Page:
Proteins, evolution of

Proteins, evolution of

Proteins are large organic molecules that are involved in all aspects of cell structure and function. They are made up of polypeptide chains, each constructed from a basic set of 20 amino acids, covalently linked in specific sequences. Each amino acid is coded by three successive nucleotide residues in deoxyribonucleic acid (DNA); the sequence of amino acids in a polypeptide chain, which determines the structure and function of the protein molecule, is thus specified by a sequence of nucleotide residues in DNA. See Gene, Protein

Sequence analyses of polypeptides which are shared by diverse taxonomic groups have provided considerable information regarding the genetic events that have accompanied speciation. Interspecies comparison of the amino acid sequences of functionally similar proteins has been used to estimate the amount of genetic similarity between species; species that are genetically more similar to each other are considered to be evolutionarily more closely related than those that are genetically less similar.

The study of functionally related proteins from different animal species has suggested that single amino acid substitutions are the predominant type of change during evolution of such proteins. Insertions or deletions of one or more amino acids have also been reported. In proteins that serve the same function in dissimilar species small differences in the amino acid sequence will often not affect overall functioning of the protein molecule.

In taxonomic protein sequence analysis, the amino acid sequence of a protein from one species is compared with the amino acid sequence of the protein from another species, and the minimum number of nucleotide replacements (in DNA) required to shift from one amino acid to another is calculated. Peptide “genealogies” can be constructed from many such comparisons in a related group of organisms.

Classical versus protein-derived phylogenies

It has been recognized for a long time that the amino acid sequences of a protein are species-specific. Protein sequencing has been used widely since the mid-1960s to examine taxonomic relationships. Results indicate that, in general, genealogical relationships (phylogenies) based on sequence analyses correspond fairly well with the phylogeny of organisms as deduced from more classical methods involving morphological and paleontological data.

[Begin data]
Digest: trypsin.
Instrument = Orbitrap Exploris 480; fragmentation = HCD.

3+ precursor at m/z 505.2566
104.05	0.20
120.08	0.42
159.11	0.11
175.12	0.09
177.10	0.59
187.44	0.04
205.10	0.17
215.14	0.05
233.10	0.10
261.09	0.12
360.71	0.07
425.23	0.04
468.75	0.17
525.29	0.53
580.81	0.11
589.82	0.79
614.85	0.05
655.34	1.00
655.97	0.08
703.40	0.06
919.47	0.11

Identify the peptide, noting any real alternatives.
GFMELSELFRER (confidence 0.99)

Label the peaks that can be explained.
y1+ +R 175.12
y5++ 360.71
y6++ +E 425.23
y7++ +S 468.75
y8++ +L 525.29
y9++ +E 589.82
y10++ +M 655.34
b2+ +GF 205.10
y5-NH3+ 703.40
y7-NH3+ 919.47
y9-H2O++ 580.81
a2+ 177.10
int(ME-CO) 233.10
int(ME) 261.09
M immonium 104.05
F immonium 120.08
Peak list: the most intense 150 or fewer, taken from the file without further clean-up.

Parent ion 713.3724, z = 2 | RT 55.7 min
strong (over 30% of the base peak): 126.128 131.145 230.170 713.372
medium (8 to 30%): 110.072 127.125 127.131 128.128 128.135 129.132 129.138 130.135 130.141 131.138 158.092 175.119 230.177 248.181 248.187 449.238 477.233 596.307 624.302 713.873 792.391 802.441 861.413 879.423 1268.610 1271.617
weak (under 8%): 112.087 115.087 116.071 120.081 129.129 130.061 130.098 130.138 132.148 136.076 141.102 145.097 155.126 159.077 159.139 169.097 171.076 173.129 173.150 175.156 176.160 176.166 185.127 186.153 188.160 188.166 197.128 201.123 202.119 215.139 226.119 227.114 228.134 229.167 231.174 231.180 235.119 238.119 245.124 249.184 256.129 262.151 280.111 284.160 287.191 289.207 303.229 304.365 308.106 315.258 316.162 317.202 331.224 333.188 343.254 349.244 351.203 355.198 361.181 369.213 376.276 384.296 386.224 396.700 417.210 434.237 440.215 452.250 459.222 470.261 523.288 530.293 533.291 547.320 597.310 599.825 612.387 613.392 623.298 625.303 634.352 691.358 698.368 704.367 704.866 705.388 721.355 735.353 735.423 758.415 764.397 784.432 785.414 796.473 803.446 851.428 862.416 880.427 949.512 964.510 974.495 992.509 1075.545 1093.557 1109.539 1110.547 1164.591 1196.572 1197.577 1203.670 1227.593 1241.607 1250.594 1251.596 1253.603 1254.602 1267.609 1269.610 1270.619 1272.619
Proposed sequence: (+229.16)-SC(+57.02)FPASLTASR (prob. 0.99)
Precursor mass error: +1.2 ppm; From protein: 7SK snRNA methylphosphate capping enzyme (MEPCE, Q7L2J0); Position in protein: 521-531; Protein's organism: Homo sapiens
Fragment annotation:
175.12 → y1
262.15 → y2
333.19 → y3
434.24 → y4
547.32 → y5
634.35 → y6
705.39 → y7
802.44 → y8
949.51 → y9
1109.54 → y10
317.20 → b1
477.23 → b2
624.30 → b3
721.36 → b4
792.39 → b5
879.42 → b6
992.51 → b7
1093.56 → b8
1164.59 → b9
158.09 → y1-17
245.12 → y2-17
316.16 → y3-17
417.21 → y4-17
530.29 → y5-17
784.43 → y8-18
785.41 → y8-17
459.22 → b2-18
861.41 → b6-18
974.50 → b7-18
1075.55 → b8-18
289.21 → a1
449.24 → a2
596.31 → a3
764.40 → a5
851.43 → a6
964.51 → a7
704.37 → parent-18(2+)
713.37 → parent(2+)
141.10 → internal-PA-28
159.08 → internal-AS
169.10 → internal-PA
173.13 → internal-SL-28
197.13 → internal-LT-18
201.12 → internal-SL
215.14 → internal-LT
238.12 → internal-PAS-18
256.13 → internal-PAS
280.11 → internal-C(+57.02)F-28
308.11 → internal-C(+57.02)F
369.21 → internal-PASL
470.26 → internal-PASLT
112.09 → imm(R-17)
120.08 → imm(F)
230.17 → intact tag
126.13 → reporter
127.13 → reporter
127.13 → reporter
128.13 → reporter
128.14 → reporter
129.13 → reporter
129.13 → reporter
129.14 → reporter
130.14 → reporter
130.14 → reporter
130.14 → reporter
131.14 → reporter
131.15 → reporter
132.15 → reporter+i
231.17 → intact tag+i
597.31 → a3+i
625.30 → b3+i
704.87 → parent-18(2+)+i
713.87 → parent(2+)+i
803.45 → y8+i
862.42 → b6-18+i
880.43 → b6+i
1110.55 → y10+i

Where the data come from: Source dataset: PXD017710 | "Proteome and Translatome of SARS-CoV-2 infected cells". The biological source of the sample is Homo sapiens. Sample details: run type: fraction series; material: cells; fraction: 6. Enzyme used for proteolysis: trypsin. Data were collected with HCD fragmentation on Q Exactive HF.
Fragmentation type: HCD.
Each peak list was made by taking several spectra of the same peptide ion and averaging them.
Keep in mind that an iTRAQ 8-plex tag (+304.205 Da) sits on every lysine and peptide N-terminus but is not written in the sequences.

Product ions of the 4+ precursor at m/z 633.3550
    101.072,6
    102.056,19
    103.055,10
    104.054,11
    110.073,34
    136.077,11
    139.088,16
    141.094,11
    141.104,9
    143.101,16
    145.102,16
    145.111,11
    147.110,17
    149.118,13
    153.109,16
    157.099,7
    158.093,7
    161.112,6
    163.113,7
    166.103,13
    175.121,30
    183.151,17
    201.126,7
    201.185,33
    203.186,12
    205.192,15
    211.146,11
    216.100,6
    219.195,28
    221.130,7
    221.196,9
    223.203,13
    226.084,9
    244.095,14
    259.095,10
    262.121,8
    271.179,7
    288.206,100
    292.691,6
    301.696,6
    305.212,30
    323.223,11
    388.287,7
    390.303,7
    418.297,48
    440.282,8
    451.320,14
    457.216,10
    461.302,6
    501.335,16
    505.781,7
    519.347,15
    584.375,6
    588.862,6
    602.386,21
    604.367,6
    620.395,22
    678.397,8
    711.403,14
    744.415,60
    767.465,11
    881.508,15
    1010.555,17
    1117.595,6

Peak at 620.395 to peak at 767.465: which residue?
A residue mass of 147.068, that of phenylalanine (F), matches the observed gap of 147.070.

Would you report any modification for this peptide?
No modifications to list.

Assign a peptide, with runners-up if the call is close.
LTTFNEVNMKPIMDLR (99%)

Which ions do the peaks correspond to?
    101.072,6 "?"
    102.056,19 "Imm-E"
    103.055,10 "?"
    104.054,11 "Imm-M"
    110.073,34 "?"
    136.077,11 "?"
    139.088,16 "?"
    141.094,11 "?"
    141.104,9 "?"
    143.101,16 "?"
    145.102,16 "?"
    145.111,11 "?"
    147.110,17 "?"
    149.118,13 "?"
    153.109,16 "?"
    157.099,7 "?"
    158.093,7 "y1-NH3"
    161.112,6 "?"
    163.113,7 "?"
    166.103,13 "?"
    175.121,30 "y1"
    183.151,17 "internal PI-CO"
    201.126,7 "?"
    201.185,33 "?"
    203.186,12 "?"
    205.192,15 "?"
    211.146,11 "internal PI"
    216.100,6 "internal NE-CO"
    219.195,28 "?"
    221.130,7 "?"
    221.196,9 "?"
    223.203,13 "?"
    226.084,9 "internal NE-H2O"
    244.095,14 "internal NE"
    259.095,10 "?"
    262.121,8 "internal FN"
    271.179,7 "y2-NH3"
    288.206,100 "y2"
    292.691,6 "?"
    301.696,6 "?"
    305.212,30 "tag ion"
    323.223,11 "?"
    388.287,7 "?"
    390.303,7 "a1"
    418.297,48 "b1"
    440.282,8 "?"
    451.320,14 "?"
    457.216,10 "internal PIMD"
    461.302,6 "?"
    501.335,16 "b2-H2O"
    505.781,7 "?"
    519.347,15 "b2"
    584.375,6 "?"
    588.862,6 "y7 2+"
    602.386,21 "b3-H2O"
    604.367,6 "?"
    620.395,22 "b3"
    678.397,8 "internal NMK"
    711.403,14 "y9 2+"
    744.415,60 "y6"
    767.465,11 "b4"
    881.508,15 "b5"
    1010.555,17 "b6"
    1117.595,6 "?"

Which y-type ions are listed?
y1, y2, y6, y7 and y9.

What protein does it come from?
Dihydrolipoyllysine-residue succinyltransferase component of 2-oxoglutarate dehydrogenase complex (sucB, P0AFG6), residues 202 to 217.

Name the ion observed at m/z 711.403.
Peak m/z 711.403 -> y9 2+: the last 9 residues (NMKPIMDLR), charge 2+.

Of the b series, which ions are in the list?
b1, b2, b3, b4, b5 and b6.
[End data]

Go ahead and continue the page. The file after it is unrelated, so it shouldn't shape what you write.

Evolutionary biologists are turning increasingly to the new nucleic acid sequencing technology as an alternative to determining the amino acid sequence of proteins. Knowing the actual nucleotide sequences of genes rather than having to infer them from protein sequence data allows more accurate data to be used in determining genealogical relationships of organisms. For example, silent nucleotide substitutions (that is, base changes in DNA codons that do not result in amino acid changes) can be detected.

Orthologous and paralogous sequences

The reconstruction of phylogenies from analysis of protein sequences is based on the assumption that the genes coding for the proteins are homologous, that is, descendants of a common ancestor. Those sequences whose evolutionary history reflects that of the species in which they are found are referred to as orthologous. The cytochrome c molecules (present in all eukaryotes) are an example of an orthologous gene family. Organisms as diverse as humans and yeast have a large proportion of the amino acids in these molecules in common; they derive from a single ancestral gene present in a species ancestral to both these organisms and to numerous others.

Sequences which are descendants of an ancestral gene that has duplicated are referred to as paralogous. Paralogous genes evolve independently within each species. The genes coding for the human α, β, γ, δ, ε, and ζ hemoglobin chains are paralogous. Their evolution reflects the changes that have accumulated since these genes duplicated. Analysis of paralogous genes in a species serves to construct gene phylogenies, that is, the evolutionary history of duplicated genes within a given lineage.

Rate of evolution

Sequence data from numerous proteins have shown that different proteins evolve at different rates. Some proteins show fewer amino acid substitutions, or more conservation, than others. Proteins such as immunoglobulins, snake venom toxins, and albumins have changed extensively. Their function apparently requires relatively less specificity of structure and therefore has relatively greater tolerance for variance. By contrast, certain proteins, such as various histones, have changed relatively little over long periods of time. Histone H4 shows extreme conservation; it has essentially the same sequence in all eukaryotes examined. Such extensive sequence conservation is generally interpreted to indicate that the functions of H4 are extremely dependent on its entire structure; thus little or no change is tolerated in its structure. The rates at which different proteins evolve are therefore thought to be due to different functional constraints on the structure of the proteins—the more stringent the conditions that determine the function of a protein molecule, the smaller the chance that a random change will be tolerated in its structure.

Each protein generally has a nearly constant evolutionary rate (the rate of acceptance of mutations) in each line of descent. Exceptions to this rule have been reported, however, and much effort has been spent on determining whether these anomalies are genuine. Some anomalies have been shown to be due to comparison of nonhomologous proteins, and others due to sequencing errors. Other deviations from constant rate of sequence evolution remain to be explained; once uncovered, these may provide useful information about the mechanisms of evolution at the molecular level.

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